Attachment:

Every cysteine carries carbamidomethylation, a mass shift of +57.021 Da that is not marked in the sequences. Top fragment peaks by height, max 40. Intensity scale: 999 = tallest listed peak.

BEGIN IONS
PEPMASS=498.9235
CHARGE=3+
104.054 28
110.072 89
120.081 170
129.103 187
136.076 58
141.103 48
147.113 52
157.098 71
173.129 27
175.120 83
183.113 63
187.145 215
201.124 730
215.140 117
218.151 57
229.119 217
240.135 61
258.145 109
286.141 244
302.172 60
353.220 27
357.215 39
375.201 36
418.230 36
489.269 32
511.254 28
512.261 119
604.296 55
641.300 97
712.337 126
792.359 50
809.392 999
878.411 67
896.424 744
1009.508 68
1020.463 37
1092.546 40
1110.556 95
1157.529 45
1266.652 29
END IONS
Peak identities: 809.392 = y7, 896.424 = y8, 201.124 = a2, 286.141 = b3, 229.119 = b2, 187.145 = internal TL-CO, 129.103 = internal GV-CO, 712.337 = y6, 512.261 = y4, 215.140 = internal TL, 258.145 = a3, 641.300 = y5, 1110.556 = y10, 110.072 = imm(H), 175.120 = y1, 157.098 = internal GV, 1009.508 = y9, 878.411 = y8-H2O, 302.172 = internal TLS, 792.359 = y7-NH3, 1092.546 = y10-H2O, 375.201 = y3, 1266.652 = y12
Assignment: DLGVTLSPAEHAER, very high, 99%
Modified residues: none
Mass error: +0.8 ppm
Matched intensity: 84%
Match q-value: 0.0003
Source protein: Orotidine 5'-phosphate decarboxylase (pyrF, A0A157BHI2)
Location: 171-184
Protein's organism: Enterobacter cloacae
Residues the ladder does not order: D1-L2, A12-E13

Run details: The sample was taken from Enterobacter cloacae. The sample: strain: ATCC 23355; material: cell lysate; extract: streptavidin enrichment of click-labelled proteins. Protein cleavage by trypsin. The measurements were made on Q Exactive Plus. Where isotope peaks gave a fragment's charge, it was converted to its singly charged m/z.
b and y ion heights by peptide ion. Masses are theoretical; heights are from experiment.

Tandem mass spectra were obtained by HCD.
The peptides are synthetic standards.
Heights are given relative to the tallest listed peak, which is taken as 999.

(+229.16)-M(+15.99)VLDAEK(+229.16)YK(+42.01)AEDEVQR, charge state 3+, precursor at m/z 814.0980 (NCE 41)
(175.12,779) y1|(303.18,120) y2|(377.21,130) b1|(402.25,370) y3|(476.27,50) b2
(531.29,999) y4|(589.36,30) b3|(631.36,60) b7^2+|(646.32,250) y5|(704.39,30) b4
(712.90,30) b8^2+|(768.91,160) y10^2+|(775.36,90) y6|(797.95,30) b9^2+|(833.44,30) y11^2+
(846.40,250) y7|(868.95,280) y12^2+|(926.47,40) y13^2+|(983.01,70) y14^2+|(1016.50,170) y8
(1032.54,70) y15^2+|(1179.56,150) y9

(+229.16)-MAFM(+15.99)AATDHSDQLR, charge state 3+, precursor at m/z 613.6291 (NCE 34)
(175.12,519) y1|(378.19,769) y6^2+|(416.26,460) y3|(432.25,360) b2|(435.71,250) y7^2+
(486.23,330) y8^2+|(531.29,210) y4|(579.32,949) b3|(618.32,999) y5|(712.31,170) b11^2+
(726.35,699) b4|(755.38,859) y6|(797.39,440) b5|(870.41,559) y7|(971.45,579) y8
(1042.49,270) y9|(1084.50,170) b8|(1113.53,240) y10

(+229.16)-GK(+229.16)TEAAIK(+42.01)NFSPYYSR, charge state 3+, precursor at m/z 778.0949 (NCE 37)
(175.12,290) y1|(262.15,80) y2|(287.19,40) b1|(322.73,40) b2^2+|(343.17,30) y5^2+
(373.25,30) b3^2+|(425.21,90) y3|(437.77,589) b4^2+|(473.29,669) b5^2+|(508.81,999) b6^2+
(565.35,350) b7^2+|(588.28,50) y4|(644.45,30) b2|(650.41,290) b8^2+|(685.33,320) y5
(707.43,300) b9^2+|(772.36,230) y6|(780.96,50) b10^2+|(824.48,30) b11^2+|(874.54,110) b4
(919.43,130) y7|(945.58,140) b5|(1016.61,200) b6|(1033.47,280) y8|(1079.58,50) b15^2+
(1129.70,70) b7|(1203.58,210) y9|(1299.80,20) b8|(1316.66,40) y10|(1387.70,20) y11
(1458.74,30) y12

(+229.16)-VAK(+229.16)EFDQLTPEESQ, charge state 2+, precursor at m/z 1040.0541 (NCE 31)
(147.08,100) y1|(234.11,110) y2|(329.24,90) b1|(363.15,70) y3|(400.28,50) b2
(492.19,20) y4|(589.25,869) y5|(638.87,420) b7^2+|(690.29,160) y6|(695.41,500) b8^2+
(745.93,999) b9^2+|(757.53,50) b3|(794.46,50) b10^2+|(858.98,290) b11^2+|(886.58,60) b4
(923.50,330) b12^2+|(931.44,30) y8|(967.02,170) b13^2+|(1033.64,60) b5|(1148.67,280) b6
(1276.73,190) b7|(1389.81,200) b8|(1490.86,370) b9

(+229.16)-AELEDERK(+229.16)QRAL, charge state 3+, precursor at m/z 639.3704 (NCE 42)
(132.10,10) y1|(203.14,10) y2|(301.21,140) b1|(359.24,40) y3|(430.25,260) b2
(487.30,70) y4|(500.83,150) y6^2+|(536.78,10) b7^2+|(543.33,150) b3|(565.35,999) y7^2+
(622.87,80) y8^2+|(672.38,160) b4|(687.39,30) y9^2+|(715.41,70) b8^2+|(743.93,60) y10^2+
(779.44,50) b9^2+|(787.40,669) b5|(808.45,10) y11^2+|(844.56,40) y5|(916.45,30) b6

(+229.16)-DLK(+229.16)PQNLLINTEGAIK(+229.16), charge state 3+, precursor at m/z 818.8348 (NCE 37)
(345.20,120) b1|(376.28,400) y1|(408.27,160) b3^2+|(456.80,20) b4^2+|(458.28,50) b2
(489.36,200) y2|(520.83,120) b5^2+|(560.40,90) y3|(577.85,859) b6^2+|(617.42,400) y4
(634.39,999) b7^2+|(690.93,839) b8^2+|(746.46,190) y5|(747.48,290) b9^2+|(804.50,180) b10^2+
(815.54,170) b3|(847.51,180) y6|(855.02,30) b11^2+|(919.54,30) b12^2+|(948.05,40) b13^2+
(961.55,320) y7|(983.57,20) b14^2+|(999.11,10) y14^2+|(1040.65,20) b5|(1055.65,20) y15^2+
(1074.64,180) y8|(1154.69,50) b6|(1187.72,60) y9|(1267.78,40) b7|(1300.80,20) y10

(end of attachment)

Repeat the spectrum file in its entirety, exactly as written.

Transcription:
Every cysteine carries carbamidomethylation, a mass shift of +57.021 Da that is not marked in the sequences. Top fragment peaks by height, max 40. Intensity scale: 999 = tallest listed peak.

BEGIN IONS
PEPMASS=498.9235
CHARGE=3+
104.054 28
110.072 89
120.081 170
129.103 187
136.076 58
141.103 48
147.113 52
157.098 71
173.129 27
175.120 83
183.113 63
187.145 215
201.124 730
215.140 117
218.151 57
229.119 217
240.135 61
258.145 109
286.141 244
302.172 60
353.220 27
357.215 39
375.201 36
418.230 36
489.269 32
511.254 28
512.261 119
604.296 55
641.300 97
712.337 126
792.359 50
809.392 999
878.411 67
896.424 744
1009.508 68
1020.463 37
1092.546 40
1110.556 95
1157.529 45
1266.652 29
END IONS
Peak identities: 809.392 = y7, 896.424 = y8, 201.124 = a2, 286.141 = b3, 229.119 = b2, 187.145 = internal TL-CO, 129.103 = internal GV-CO, 712.337 = y6, 512.261 = y4, 215.140 = internal TL, 258.145 = a3, 641.300 = y5, 1110.556 = y10, 110.072 = imm(H), 175.120 = y1, 157.098 = internal GV, 1009.508 = y9, 878.411 = y8-H2O, 302.172 = internal TLS, 792.359 = y7-NH3, 1092.546 = y10-H2O, 375.201 = y3, 1266.652 = y12
Assignment: DLGVTLSPAEHAER, very high, 99%
Modified residues: none
Mass error: +0.8 ppm
Matched intensity: 84%
Match q-value: 0.0003
Source protein: Orotidine 5'-phosphate decarboxylase (pyrF, A0A157BHI2)
Location: 171-184
Protein's organism: Enterobacter cloacae
Residues the ladder does not order: D1-L2, A12-E13

Run details: The sample was taken from Enterobacter cloacae. The sample: strain: ATCC 23355; material: cell lysate; extract: streptavidin enrichment of click-labelled proteins. Protein cleavage by trypsin. The measurements were made on Q Exactive Plus. Where isotope peaks gave a fragment's charge, it was converted to its singly charged m/z.
b and y ion heights by peptide ion. Masses are theoretical; heights are from experiment.

Tandem mass spectra were obtained by HCD.
The peptides are synthetic standards.
Heights are given relative to the tallest listed peak, which is taken as 999.

(+229.16)-M(+15.99)VLDAEK(+229.16)YK(+42.01)AEDEVQR, charge state 3+, precursor at m/z 814.0980 (NCE 41)
(175.12,779) y1|(303.18,120) y2|(377.21,130) b1|(402.25,370) y3|(476.27,50) b2
(531.29,999) y4|(589.36,30) b3|(631.36,60) b7^2+|(646.32,250) y5|(704.39,30) b4
(712.90,30) b8^2+|(768.91,160) y10^2+|(775.36,90) y6|(797.95,30) b9^2+|(833.44,30) y11^2+
(846.40,250) y7|(868.95,280) y12^2+|(926.47,40) y13^2+|(983.01,70) y14^2+|(1016.50,170) y8
(1032.54,70) y15^2+|(1179.56,150) y9

(+229.16)-MAFM(+15.99)AATDHSDQLR, charge state 3+, precursor at m/z 613.6291 (NCE 34)
(175.12,519) y1|(378.19,769) y6^2+|(416.26,460) y3|(432.25,360) b2|(435.71,250) y7^2+
(486.23,330) y8^2+|(531.29,210) y4|(579.32,949) b3|(618.32,999) y5|(712.31,170) b11^2+
(726.35,699) b4|(755.38,859) y6|(797.39,440) b5|(870.41,559) y7|(971.45,579) y8
(1042.49,270) y9|(1084.50,170) b8|(1113.53,240) y10

(+229.16)-GK(+229.16)TEAAIK(+42.01)NFSPYYSR, charge state 3+, precursor at m/z 778.0949 (NCE 37)
(175.12,290) y1|(262.15,80) y2|(287.19,40) b1|(322.73,40) b2^2+|(343.17,30) y5^2+
(373.25,30) b3^2+|(425.21,90) y3|(437.77,589) b4^2+|(473.29,669) b5^2+|(508.81,999) b6^2+
(565.35,350) b7^2+|(588.28,50) y4|(644.45,30) b2|(650.41,290) b8^2+|(685.33,320) y5
(707.43,300) b9^2+|(772.36,230) y6|(780.96,50) b10^2+|(824.48,30) b11^2+|(874.54,110) b4
(919.43,130) y7|(945.58,140) b5|(1016.61,200) b6|(1033.47,280) y8|(1079.58,50) b15^2+
(1129.70,70) b7|(1203.58,210) y9|(1299.80,20) b8|(1316.66,40) y10|(1387.70,20) y11
(1458.74,30) y12

(+229.16)-VAK(+229.16)EFDQLTPEESQ, charge state 2+, precursor at m/z 1040.0541 (NCE 31)
(147.08,100) y1|(234.11,110) y2|(329.24,90) b1|(363.15,70) y3|(400.28,50) b2
(492.19,20) y4|(589.25,869) y5|(638.87,420) b7^2+|(690.29,160) y6|(695.41,500) b8^2+
(745.93,999) b9^2+|(757.53,50) b3|(794.46,50) b10^2+|(858.98,290) b11^2+|(886.58,60) b4
(923.50,330) b12^2+|(931.44,30) y8|(967.02,170) b13^2+|(1033.64,60) b5|(1148.67,280) b6
(1276.73,190) b7|(1389.81,200) b8|(1490.86,370) b9

(+229.16)-AELEDERK(+229.16)QRAL, charge state 3+, precursor at m/z 639.3704 (NCE 42)
(132.10,10) y1|(203.14,10) y2|(301.21,140) b1|(359.24,40) y3|(430.25,260) b2
(487.30,70) y4|(500.83,150) y6^2+|(536.78,10) b7^2+|(543.33,150) b3|(565.35,999) y7^2+
(622.87,80) y8^2+|(672.38,160) b4|(687.39,30) y9^2+|(715.41,70) b8^2+|(743.93,60) y10^2+
(779.44,50) b9^2+|(787.40,669) b5|(808.45,10) y11^2+|(844.56,40) y5|(916.45,30) b6

(+229.16)-DLK(+229.16)PQNLLINTEGAIK(+229.16), charge state 3+, precursor at m/z 818.8348 (NCE 37)
(345.20,120) b1|(376.28,400) y1|(408.27,160) b3^2+|(456.80,20) b4^2+|(458.28,50) b2
(489.36,200) y2|(520.83,120) b5^2+|(560.40,90) y3|(577.85,859) b6^2+|(617.42,400) y4
(634.39,999) b7^2+|(690.93,839) b8^2+|(746.46,190) y5|(747.48,290) b9^2+|(804.50,180) b10^2+
(815.54,170) b3|(847.51,180) y6|(855.02,30) b11^2+|(919.54,30) b12^2+|(948.05,40) b13^2+
(961.55,320) y7|(983.57,20) b14^2+|(999.11,10) y14^2+|(1040.65,20) b5|(1055.65,20) y15^2+
(1074.64,180) y8|(1154.69,50) b6|(1187.72,60) y9|(1267.78,40) b7|(1300.80,20) y10